China and Russia introduced a resolution Wednesday deploring North Korea's missile tests but dropping language from a rival proposal that could have led to military action against Pyongyang.

The draft, obtained by The Associated Press, "strongly deplores" North Korea's missile tests last week and urges Pyongyang to re-establish a moratorium on such launches.

The resolution also calls on all members "not to procure missiles or missile-related items" or technology from the North.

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China's U.N. Ambassador Wang Guangya said he had been instructed to veto a much stronger Japanese resolution, which is supported by the United States, Britain, France and four other countries.

Wang previously said Beijing objected to three key elements in the Japanese draft: the determination that the missile tests threatened international peace and security; authorizing action under Chapter 7 of the U.N. Charter which can be enforced militarily; and mandatory sanctions aimed at curbing North Korea's missile and nuclear programs.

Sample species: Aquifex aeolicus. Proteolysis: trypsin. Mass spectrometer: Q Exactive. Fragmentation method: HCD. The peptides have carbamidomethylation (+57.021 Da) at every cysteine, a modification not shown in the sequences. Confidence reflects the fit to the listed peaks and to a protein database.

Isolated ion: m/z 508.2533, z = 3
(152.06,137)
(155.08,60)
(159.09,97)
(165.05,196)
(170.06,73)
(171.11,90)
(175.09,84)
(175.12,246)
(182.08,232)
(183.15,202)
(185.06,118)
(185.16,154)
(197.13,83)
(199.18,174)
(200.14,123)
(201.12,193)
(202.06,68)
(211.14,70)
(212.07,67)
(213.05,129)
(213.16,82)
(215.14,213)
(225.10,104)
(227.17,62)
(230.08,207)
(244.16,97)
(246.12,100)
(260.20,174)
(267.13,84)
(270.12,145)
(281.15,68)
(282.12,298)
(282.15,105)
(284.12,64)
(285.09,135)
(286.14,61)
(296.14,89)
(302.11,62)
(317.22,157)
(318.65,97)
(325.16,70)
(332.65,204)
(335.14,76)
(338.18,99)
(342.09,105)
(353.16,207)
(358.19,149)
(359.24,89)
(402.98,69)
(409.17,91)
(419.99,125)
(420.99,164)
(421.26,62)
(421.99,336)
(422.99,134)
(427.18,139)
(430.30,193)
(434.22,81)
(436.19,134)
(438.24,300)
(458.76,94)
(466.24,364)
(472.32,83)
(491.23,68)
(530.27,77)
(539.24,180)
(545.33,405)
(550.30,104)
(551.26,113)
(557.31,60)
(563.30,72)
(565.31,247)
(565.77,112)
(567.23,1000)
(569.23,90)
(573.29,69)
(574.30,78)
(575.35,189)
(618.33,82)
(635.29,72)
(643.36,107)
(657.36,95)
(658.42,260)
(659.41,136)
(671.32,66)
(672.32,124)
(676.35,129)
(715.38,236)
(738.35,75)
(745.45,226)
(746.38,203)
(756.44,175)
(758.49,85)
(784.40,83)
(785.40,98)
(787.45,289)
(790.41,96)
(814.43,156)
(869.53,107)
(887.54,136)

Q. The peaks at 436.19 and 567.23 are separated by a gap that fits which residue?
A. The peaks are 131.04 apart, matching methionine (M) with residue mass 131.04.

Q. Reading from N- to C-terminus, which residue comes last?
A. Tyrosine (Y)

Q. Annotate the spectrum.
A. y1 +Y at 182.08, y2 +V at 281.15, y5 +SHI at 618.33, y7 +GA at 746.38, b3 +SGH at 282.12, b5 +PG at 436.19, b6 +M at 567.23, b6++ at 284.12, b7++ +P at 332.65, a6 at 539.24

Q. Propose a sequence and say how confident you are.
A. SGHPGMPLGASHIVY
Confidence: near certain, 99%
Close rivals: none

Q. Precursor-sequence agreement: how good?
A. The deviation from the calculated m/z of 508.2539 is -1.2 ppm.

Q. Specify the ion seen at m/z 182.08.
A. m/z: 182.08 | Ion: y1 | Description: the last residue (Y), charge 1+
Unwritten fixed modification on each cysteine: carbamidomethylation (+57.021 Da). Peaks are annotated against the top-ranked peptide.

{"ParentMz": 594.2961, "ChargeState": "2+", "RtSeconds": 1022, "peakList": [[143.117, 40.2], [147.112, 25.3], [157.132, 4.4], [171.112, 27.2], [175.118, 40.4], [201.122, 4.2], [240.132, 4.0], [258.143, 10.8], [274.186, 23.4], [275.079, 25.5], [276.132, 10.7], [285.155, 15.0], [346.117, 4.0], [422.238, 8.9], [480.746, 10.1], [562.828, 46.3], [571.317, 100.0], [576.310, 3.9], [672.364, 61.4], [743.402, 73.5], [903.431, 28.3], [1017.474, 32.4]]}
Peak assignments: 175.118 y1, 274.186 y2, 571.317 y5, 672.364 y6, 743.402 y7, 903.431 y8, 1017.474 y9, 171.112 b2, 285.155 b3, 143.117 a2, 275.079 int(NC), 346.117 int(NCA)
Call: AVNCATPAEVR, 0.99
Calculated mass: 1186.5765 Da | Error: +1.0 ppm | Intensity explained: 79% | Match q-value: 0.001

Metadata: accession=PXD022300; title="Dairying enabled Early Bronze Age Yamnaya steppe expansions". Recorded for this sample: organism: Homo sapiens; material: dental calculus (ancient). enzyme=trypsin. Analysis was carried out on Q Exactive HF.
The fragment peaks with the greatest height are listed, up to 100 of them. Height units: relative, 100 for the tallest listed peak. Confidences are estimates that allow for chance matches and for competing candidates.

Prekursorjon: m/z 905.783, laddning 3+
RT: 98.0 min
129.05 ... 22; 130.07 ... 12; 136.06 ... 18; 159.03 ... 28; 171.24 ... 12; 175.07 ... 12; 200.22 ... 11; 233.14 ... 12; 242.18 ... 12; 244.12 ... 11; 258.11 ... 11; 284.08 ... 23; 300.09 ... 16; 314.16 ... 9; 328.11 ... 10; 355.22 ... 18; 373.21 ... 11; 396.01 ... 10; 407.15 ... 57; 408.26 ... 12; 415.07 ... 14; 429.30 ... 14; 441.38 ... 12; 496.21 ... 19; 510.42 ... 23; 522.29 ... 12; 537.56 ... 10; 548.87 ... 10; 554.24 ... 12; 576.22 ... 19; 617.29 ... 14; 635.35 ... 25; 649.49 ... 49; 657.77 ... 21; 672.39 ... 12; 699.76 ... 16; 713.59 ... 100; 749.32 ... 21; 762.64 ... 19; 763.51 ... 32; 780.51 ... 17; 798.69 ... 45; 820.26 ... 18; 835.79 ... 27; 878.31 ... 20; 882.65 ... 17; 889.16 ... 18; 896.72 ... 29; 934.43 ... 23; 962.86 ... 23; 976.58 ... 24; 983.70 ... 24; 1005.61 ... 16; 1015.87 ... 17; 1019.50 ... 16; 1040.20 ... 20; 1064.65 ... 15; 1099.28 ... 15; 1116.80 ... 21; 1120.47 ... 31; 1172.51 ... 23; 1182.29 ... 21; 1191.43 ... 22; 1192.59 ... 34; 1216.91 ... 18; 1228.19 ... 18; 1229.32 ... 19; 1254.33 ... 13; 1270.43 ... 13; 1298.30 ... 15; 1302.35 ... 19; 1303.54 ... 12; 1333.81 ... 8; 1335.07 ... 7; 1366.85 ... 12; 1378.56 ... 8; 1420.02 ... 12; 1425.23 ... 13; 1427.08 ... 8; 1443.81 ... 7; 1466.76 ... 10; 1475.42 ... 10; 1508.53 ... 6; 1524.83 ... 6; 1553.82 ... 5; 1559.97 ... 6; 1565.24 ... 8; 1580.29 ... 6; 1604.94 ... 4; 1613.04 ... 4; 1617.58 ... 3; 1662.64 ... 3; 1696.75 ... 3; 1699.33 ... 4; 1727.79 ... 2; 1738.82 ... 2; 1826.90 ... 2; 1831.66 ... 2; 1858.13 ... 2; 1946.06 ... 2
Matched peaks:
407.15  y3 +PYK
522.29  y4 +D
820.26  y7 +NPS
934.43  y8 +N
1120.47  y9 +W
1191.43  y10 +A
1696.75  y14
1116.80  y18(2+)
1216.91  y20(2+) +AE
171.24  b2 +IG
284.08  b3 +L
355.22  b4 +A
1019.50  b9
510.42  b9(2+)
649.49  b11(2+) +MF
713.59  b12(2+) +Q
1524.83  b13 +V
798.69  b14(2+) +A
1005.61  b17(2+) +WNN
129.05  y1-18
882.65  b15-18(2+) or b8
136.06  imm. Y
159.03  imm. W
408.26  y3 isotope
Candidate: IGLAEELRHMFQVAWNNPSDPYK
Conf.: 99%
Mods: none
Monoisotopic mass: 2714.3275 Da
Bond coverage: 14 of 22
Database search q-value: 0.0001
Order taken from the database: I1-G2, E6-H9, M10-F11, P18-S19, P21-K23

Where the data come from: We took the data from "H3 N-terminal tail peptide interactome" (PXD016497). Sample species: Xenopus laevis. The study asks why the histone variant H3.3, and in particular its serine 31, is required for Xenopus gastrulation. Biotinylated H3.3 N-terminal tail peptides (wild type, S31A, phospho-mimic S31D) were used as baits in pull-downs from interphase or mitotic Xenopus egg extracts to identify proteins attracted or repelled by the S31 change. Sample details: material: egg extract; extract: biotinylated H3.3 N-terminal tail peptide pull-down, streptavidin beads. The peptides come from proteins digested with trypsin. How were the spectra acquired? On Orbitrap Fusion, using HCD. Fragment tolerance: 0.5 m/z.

The Chinese-Russian draft resolution drops those three elements, which Japan and the United States consider crucial.

Japan's U.N. Ambassador Kenzo Oshima and U.S. Ambassador John Bolton said they were still prepared to put their resolution to a vote — even with the prospect of a Chinese veto.

Oshima called the Chinese-Russian draft "a move in the right direction" but said "a quick glance shows that there are very serious gaps on very important issues."

"I think it will be very difficult for us to accept that as it is," Oshima said.

Bolton also cited "deficiencies," citing the Chinese-Russian draft's elimination of the reference to the tests as a threat to international peace and its use of the weaker word "calls" rather than "decides" in the Japanese text.

Nonetheless, he said, "we view this as a significant step and think it's important."